Ioniq 5 vs. Mach-E vs. bZ4X – Quick Comparo

I have had the recent privilege of sampling quite a few new EVs coming onto the market and figured I am in the position to provide some useful consumer advice (for once). Within the span of a week, I got to spend time with the new 2022 Hyundai Ioniq 5, and the not-even-released 2023 Toyota bZ4X, and experience them alongside my 2021 Ford Mustang Mach-E. You can read the individual reviews of each EV via the links above for more specifics on each car. Plus, technically the Mach-E in that particular review was a press loaner, but I liked it so much I bought an almost identical one. Don’t worry, I’ll make sure my journalistic credibility and lack of bias survives this comparison.

This comparison will evaluate the Ioniq 5, Mach-E, and bZ4X with regard to price, range, power, and practicality. Which one will come out on top? Let’s get at it!

EV Comparo Basics – MSRP

First, let’s take a quick look of where Ford, Hyundai, and Toyota position these hatchback EVs in the market. Well, for starters they are all compact crossovers which means they are roughly the same size. More on the specific measurements in a bit, but understand up front that they are darn close in length, width, etc., but let’s start with the all important factor of price!

2022 Hyundai Ioniq 5

The base Ioniq 5 now starts with a new SE Standard Range at $39,950 that was added after I tested the Limited loaner. Meanwhile, the regular SE starts at $44,000, the mid-level SEL comes in at $2,250 more ($46,250), and the top spec Limited starts at $51,100. None of those prices include government subsidies (Hyundai EVs are currently eligible for the $7,500 tax credit).

2022 Toyota bZ4X

The bZ4x currently comes in two trim levels, XLE and Limited priced at $42,000 and $46,700 respectively. Toyota will likely surpass the 200,000 vehicle limit on tax credits in the near future, like this summer (2022). So, expect the full $7,500 credit to sunset around the end of September 2022. That means that for October 2022 through March 2023 the credit will drop to $3,750, then down to $1,875 over the next six months, and by October 2023 it’s all gone.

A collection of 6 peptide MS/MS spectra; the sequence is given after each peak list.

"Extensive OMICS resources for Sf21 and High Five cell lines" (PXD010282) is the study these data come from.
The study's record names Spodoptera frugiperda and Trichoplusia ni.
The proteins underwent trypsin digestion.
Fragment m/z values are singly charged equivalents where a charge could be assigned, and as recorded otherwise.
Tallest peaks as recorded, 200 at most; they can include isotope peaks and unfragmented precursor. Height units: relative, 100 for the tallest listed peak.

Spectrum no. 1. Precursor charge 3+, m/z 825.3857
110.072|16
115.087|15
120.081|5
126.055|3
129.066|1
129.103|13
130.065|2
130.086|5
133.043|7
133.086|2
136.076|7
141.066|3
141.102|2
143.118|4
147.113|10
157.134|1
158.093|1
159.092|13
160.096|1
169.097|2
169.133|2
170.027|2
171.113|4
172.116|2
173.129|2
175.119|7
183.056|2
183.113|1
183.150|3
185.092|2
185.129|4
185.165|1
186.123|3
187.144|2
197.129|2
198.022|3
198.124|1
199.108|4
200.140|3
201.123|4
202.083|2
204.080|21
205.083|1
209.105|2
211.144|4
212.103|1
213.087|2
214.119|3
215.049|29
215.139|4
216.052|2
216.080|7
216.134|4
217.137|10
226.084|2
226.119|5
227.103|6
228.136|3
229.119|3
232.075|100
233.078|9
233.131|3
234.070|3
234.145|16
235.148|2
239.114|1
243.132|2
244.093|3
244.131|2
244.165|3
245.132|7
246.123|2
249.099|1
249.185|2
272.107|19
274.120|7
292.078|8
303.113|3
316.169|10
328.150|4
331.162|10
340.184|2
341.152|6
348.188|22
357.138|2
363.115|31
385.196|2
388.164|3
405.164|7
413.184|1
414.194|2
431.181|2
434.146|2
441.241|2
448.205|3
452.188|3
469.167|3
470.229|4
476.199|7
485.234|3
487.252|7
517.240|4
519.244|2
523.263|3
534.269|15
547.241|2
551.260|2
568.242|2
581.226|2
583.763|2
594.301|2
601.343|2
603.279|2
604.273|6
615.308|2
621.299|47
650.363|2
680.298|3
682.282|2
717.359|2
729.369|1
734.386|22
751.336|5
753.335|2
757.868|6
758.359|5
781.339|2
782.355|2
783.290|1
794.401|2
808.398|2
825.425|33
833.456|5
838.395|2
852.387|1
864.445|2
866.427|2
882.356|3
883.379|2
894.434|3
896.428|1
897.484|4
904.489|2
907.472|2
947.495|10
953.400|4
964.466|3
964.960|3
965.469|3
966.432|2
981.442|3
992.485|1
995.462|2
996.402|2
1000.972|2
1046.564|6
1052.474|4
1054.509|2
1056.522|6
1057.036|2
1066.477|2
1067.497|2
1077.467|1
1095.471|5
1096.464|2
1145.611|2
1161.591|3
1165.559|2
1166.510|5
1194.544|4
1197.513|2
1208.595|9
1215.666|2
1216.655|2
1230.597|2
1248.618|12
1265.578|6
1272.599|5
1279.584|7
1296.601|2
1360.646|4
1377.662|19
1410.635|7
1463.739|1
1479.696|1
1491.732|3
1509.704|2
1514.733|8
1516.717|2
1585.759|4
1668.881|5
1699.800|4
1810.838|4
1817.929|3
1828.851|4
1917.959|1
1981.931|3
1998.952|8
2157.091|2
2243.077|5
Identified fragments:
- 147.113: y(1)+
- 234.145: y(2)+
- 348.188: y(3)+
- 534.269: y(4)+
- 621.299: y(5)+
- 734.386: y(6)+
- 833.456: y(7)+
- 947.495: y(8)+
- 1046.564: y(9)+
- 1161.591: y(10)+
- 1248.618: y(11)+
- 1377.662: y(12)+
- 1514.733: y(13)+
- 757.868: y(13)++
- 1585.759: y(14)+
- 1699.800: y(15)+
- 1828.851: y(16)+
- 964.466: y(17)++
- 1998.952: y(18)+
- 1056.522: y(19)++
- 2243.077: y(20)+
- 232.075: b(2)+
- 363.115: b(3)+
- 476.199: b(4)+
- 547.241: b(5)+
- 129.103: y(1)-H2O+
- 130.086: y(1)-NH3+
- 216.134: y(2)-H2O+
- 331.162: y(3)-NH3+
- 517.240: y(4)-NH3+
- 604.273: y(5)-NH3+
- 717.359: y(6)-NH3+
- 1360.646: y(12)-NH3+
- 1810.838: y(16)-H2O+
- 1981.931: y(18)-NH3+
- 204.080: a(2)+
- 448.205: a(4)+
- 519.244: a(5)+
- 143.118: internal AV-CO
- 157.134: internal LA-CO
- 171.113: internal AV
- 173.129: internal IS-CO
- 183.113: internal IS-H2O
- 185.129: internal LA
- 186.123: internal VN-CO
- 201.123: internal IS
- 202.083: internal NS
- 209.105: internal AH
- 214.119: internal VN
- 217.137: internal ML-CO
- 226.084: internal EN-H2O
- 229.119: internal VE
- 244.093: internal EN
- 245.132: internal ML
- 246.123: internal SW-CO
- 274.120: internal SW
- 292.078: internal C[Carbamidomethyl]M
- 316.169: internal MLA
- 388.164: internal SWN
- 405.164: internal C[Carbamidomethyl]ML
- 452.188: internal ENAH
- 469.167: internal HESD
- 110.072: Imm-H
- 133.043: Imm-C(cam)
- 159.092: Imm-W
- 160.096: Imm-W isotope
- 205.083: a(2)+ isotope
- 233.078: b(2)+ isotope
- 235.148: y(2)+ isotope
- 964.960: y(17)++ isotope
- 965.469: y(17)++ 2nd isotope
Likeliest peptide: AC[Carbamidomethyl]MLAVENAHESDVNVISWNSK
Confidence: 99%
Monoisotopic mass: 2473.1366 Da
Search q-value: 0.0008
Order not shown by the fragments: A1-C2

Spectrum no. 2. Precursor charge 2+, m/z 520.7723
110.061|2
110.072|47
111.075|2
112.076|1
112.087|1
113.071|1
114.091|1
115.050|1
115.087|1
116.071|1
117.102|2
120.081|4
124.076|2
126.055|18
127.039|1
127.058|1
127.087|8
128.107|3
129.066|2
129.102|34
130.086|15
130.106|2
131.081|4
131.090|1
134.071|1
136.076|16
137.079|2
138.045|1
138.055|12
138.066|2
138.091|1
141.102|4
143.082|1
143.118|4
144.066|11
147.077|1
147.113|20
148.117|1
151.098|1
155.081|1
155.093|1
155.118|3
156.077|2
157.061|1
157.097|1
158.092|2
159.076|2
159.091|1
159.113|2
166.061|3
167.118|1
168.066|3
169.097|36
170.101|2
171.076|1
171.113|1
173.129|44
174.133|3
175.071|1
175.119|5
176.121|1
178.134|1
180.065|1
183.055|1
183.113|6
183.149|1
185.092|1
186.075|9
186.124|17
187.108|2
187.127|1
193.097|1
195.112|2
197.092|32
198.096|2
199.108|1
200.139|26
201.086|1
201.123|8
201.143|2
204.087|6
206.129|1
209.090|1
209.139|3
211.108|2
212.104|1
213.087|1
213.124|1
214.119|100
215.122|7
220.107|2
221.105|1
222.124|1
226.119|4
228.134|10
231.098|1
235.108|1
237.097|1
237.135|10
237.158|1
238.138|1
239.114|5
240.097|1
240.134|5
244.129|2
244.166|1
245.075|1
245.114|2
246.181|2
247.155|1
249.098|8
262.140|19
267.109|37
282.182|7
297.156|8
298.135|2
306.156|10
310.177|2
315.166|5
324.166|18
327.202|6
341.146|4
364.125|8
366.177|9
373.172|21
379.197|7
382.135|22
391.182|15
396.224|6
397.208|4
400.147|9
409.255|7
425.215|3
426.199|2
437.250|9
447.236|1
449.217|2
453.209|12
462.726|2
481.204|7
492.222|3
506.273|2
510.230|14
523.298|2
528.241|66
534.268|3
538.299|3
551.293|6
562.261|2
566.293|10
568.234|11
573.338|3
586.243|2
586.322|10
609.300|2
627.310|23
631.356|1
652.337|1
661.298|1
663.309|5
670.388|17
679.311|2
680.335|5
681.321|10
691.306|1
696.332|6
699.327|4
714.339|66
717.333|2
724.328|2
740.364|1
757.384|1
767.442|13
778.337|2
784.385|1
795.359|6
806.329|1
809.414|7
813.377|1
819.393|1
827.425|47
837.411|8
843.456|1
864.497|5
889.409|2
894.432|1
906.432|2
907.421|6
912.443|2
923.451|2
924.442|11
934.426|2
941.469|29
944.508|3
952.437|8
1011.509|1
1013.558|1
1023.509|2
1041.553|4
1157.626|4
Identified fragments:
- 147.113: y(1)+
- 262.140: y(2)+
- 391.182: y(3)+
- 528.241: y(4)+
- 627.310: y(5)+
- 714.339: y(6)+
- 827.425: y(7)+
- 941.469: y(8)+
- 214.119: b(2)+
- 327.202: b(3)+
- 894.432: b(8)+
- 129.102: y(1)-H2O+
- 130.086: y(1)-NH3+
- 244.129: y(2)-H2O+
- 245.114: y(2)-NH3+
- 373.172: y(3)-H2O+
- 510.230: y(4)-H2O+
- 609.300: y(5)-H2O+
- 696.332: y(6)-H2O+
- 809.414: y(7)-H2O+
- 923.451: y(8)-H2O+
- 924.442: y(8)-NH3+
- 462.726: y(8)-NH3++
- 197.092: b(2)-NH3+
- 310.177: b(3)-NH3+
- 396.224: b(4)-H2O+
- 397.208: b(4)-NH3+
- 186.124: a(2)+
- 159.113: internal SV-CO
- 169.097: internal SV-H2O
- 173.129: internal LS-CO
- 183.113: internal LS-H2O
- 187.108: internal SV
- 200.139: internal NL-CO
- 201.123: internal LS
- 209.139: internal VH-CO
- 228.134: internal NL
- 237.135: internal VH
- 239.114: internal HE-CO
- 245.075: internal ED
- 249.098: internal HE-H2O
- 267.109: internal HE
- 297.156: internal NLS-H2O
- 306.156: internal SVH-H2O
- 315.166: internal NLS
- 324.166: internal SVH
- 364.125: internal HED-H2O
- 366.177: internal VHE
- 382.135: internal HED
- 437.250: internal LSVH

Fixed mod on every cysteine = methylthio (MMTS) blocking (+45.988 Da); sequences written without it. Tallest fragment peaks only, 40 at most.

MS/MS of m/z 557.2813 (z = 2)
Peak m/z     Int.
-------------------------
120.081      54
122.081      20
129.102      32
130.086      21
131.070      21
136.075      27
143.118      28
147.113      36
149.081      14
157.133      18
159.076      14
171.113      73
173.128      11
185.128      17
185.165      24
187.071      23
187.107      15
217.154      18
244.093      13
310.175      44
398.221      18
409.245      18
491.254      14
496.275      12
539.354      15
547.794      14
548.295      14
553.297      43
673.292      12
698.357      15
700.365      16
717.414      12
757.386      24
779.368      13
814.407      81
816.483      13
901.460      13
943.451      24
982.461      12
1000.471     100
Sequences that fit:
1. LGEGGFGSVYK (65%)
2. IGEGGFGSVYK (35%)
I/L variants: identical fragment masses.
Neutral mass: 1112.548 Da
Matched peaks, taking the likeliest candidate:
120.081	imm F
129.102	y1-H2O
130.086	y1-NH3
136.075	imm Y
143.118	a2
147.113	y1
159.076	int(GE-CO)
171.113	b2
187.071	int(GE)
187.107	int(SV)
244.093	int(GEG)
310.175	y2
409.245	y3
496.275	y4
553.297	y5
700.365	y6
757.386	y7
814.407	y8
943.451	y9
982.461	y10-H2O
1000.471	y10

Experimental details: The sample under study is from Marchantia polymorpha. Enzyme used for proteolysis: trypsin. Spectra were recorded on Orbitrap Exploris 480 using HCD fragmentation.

2021-2022 Ford Mustang Mach-E

The base Mach-E Select started at $42,895 for 2021, while the Premium Mach-E (like my car) started at $47,600, the California Route 1 trim starts at $50,400, and the GT mode is close to $60,000. For 2022, those prices all go up $1,000 or more. The 2022 Select is $43,895, the Premium starts at $48,775, California Route at $52,450, and the GT at $61,995.

The quick table below shows the overall spread over starting MSRPs.

BaseMidLuxPerformance
2022 Hyundai Ioniq 5$39,950 / $44,000$46,250$51,100
2022 Toyota bZ4X$42,000$46,700
2022 Ford Mustang Mach-E$43,895$52,450$48,775*$61,995
*Ford promotes the Premium as the more luxury-focused, even though it has a lower starting MSRP while the CA Rt. 1 is more range-focused.

Comparo Winner (Price) – Ioniq 5

The Ioniq 5 ends up with a $45,325 average price across all trims, which was slightly above the $44,350 average price for the bZ4X. However, it has the lowest starting price and still has open incentives giving it the nod for pricing.

Obviously there is more to the MSRP story than just where the MSRP starts. The mix of power, range, and drivetrain can make the story much more complex. For example, all Ioniq 5, bZ4X and Mach-E models have available AWD (except the Mach-E GT, where it’s standard). So, prices can fluctuate based on what you select. So, let’s continue and see how all of those affect the pricing and figure out which one is the best EV to plug in at your house.

EV Comparo – Range

Each of the three contenders comes with a choice of AWD, extended range batteries, and single vs. dual motor options available across most trim levels. Let’s see how the Mach-E, Ioniq 5, and bZ4X stack up with regard to estimated range.

2022 Mach-E – Range

SelectCalifornia Route 1PremiumGT
Standard-range RWD: 247 milesExtended-range RWD: 314 milesStandard RWD/AWD: 247 MilesExtended AWD: 270 miles
Standard AWD: 224 milesExtended AWD: 312 milesExtended RWD: 303 miles Performance Edition: 260 miles
Extended AWD: 277 miles
Average range across all trim and drivetrain options – 245.67 miles

2022 Ioniq 5Range

SE Standard RangeSESELLimited
RWD: 220 milesStandard RWD: 220 milesStandard RWD: 220 milesStandard RWD: 220 miles
Extended RWD: 303 milesExtended RWD: 303 milesExtended RWD: 303 miles
AWD: 256 milesAWD: 256 milesAWD: 256 miles
Average range across all trim and drivetrain options – 255.7 miles

2023 bZ4X Range

XLELimited
FWD: 252 milesRWD: 242 miles
AWD: 228 milesAWD: 222 miles
Average range across all trim and drivetrain options – 236 miles

Comparo Winner (Range) – Ioniq 5

While the Mach-E delivers some solid 300+ range numbers, the higher average range for the Ioniq 5 put’s it over the top. Obviously your real-world results may vary, but in this case superlatives also go to the Mach-E as well for cracking the 300-mile mark. Important note, the 2022 Mach-E range numbers jumped up a bit since my purchase of a standard range Premium that gets closer to 230 miles of range. Depending on your EV needs, any 200+ mile range will work for everyday use. Longer trips will require some pre-planning (or an internal combustion option available) until the EV charging network improves a bit.

EV Comparo – Power

When EVs first came on the market, a lot of us hoons were skeptical. “It’s too quiet”, “it’ll never be fun to drive”, that sort of thing. Well, that’s definitely not how things worked out. Modern EVs, with a few exceptions, are all quite quick and can be fun to drive. Here is a quick power comparison across these three contenders.

2022 Mach E – Power

SelectCalifornia Route 1PremiumGT
Standard-range RWD: 266 hp and 317 lb-ft of torqueExtended-range RWD: 290 hp and 317 lb-ftStandard RWD/AWD: 266 hp and 317 lb-ft of torqueExtended AWD: 480 hp and 600 lb-ft
Standard AWD: 266 hp and 428 lb-ft of torqueExtended AWD: 346 hp and 428 lb-ftExtended RWD: 290 hp and 317 lb-ftPerformance Edition: 480 hp and 634 lb-ft